3k
3k
7

RELATED VIDEOS

TOPICS
JOIN THE CONVERSATION

What It's Like to Live With an Undiagnosed Chronic Illness as a Full-Time Mom

24
24
1

My “alarm clock” goes off sometime between 5:45 and 6:15 a.m. It’s either the sound of a rambunctious 5-year-old pretending to be Tarzan or the cries of a 22-month-old waiting to be picked up from his crib.

It may sound like a typical morning for any mother as she pulls the covers off and begins another day. But for me, it’s another day of survival — a moment of picking my head up once again and praying I will have enough strength to make it through another day. 

As I take a deep breath and place my wobbly legs over the side of my bed, I remind myself to look for the beautiful moments in the coming day; the moments that remind me of the happiness and blessings I have in my life.

It’s been 11 years since I was diagnosed with Hashimoto’s disease. It has also been 11 years since I was struck with a debilitating muscle condition that waxes and wanes but affects my strength every single day. 

Some weeks are better than others. Some months I feel “decent.” These are the times I can shop for groceries with minimal issues and take my children to their activities with few cancellations.

But during other periods, I’m in survival mode. I rely on family members and a part-time nanny to help me through my days. The single flight of stairs in my home becomes a barrier to my being. My independence has been broken down and shred to pieces. I’m a burden to my loved ones and a hindrance to my children. At least, that’s how I feel at times.  

I’ve had quite an extensive workup with world-renowned doctors and medical facilities. I’m in the midst of more testing to look for rare mitochondrial diseases, along with other unusual causes of weakness.

My once outgoing personality has been silenced as I turn down yet another invitation because I am too weak to chase my toddler around an open gym. Then the guilt sets in; the guilt that my children aren’t being as enriched as much as other children as a result of my limitations. 

I speak little of my struggles to others for fear of sounding implausible. Family members listen to the fear in my voice, but even they can’t hear about it too often as they feel helpless and distraught. It becomes isolating and lonely living through this nightmare alone. I can describe in detail my heavy limbs and agonizing pain, but not one person will ever fully understand what it’s like to live life in my body.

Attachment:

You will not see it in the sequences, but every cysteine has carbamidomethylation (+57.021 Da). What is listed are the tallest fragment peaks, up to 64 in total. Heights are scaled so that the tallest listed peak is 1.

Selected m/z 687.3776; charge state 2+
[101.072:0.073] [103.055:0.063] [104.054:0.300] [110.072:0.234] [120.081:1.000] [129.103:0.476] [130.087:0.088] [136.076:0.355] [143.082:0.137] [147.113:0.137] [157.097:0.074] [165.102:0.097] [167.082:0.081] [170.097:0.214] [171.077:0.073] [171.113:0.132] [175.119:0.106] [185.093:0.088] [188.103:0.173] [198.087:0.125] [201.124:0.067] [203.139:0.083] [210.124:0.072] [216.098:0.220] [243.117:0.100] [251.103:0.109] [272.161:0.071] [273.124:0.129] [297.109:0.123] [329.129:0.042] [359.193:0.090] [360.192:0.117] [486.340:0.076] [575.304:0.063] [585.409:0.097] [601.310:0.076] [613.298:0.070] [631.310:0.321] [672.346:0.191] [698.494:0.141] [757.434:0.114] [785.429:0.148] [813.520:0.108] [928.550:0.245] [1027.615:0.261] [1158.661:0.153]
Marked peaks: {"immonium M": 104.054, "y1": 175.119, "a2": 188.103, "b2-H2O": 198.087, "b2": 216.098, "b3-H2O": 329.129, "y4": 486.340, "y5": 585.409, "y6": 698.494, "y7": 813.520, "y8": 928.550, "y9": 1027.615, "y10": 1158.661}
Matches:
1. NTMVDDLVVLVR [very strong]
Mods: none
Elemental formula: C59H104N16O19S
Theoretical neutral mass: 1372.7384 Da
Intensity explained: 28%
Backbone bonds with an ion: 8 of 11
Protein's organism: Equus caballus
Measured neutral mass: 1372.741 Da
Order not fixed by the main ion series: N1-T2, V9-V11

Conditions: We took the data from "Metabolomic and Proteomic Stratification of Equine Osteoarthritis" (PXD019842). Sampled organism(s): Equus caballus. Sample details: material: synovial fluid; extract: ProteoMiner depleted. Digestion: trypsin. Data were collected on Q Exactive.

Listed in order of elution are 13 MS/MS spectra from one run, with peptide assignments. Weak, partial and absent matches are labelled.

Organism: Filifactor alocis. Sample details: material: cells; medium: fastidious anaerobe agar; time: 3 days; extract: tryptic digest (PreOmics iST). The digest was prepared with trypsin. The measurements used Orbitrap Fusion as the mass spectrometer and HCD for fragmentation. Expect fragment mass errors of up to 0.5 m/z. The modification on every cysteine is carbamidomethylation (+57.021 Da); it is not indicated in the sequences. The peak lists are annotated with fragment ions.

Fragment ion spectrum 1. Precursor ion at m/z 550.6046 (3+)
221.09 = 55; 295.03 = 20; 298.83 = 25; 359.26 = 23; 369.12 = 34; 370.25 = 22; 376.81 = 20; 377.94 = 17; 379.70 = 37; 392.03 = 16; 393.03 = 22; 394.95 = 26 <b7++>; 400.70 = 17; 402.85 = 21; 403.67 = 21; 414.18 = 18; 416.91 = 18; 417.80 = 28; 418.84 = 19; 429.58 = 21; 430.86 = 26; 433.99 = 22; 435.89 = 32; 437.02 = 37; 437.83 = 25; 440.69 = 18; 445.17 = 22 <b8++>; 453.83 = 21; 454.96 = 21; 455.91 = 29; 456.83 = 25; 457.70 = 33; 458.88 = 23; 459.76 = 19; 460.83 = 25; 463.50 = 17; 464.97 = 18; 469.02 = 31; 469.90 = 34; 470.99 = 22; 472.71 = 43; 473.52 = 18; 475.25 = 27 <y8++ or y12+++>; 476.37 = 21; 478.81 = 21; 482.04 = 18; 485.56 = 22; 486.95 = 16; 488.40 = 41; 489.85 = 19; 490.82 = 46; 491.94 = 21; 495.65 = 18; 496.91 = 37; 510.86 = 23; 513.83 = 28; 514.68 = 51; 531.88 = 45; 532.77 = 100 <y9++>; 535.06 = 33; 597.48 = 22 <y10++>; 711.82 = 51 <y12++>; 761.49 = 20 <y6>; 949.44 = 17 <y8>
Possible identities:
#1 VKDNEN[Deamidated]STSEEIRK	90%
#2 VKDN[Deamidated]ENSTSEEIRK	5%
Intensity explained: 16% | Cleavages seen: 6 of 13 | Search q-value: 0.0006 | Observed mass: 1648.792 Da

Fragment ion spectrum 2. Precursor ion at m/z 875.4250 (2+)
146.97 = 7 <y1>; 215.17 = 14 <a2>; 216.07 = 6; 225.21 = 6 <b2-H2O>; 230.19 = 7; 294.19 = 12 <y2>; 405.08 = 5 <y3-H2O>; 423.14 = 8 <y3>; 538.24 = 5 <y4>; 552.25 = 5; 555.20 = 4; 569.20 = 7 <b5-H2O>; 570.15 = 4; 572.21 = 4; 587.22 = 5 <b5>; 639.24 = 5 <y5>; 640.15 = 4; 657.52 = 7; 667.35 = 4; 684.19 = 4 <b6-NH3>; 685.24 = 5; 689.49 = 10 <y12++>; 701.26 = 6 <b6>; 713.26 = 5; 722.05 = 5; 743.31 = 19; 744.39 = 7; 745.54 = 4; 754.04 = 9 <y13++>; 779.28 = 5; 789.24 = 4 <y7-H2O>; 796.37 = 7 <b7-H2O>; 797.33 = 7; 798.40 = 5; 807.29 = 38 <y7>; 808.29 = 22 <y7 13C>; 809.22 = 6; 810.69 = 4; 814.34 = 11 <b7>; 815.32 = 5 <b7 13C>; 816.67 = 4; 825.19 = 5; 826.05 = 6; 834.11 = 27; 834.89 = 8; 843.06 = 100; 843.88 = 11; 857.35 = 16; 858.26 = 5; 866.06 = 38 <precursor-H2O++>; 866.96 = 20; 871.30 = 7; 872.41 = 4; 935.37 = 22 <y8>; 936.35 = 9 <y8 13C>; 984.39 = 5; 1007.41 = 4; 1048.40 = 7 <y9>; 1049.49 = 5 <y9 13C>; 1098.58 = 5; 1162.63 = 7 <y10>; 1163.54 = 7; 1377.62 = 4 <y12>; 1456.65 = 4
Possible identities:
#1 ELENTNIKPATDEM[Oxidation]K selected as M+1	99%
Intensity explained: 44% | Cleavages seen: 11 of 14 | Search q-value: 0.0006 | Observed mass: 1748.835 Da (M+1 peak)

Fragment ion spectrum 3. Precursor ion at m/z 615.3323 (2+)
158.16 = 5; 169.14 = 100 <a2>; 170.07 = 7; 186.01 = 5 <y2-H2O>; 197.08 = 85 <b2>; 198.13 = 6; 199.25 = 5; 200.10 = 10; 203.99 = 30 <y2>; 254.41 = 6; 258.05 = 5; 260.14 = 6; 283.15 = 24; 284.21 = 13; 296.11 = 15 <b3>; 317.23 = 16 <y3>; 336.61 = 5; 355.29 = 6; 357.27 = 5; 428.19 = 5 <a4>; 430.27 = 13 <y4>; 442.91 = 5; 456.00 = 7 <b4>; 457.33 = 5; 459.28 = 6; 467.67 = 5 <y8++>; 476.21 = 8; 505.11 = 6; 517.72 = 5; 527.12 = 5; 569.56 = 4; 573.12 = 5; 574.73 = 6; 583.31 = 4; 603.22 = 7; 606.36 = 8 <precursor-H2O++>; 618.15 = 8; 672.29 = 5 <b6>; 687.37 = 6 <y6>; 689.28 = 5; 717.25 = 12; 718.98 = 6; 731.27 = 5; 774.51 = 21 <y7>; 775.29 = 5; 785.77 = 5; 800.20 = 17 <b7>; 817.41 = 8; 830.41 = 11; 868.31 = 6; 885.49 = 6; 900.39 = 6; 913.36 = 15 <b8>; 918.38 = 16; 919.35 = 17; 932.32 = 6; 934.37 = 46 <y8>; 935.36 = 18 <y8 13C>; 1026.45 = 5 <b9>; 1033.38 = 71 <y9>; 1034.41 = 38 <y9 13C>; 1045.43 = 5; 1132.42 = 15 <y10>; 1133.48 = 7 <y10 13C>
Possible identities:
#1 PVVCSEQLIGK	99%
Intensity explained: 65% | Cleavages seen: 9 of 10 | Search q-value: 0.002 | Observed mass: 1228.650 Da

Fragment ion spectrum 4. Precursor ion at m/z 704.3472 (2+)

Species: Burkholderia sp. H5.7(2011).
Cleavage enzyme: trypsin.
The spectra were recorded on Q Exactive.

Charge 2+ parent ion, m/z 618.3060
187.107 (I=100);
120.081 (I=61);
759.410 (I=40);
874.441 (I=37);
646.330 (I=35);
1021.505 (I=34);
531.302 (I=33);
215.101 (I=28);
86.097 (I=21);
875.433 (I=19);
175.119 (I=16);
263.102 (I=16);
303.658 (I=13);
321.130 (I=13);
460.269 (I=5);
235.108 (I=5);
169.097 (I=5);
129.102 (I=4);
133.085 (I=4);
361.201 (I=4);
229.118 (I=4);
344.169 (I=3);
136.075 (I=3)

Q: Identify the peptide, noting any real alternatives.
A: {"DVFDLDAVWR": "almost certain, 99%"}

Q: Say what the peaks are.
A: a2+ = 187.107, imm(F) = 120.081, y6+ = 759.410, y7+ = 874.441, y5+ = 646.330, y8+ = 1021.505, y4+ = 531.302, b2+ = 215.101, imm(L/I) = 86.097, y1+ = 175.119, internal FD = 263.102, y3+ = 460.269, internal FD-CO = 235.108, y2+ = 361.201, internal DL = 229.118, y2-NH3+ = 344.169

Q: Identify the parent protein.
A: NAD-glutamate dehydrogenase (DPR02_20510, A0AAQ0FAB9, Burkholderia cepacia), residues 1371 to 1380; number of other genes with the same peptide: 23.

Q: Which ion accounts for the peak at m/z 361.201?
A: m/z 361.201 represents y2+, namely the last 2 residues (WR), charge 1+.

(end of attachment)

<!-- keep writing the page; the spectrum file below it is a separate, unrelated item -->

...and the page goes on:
There are times I am down as I think of what life would have been like had this nightmare never began. I try to snap myself out of these thoughts quickly and focus on the good. I daydream of better days to come. Days with a diagnosis and possibly a treatment.

I continue on day after day for my little boys who deserve a happy and carefree childhood. It may not be the life I envisioned, but it’s what I was given, and I’m going to make the most of what I have in the moment. 

Although this has been a long, rough road, I’ve learned to never take a beautiful moment for granted again.  

Lead photo source: Thinkstock Images

24
24
1
TOPICS
JOIN THE CONVERSATION

17 Things Healthy People Need to Hear During Invisible Illness Awareness Week

23k
23k
15

When a person’s illness isn’t easily visible, it can be difficult for outsiders to grasp the challenges he or she faces. “If you look ‘normal,’” they may say, “you can’t really be that sick.” Nothing could be further from the truth.

As the chronic illness community comes together to support Invisible Illness Awareness Week, which began on September 26, we asked our Mighty community what message they want to share to explain the truth about how invisible illness affects their lives and how their friends, families and acquaintances can better support them. By educating the general population, we can hopefully get closer to acceptance and understanding of the realities of invisible illness.

Here’s what they said:

1. “I appear as I want you to see me. I paint on my ‘I’m OK’ face every morning before school and walk around with a smile, but the truth is that I am in chronic pain, always struggling, but you will never see that because I do not want to appear in that light. You may believe I am faking being sick, but I am actually faking being well, and people need to not be as quick to judge.”

2. “Just because I’m young doesn’t mean I’m not disabled. I have had many older men and women yell at me and point to the handicapped sign and then they realize I have handicapped plates. Just because I’m young, doesn’t mean I’m not struggling. I didn’t realize disability had an age limit… someone should really tell my body that.”

3. “I don’t need you to understand what I go through. I just need you to be a compassionate human being like you would to someone who was fighting an illness you could see. Don’t pity, but be decent.”

4. “Just because you’re tired of hearing about us being sick or in pain doesn’t make us any less sick or in pain. I know you can get desensitized to hearing we’re in pain every day, but we don’t get the luxury of being desensitized to the pain. Please be patient with us, and remember we’re struggling and often smiling through pain.”

5. “If I’m out doing something and smiling, I’m running on adrenaline and it will take me several days to a week to recover.”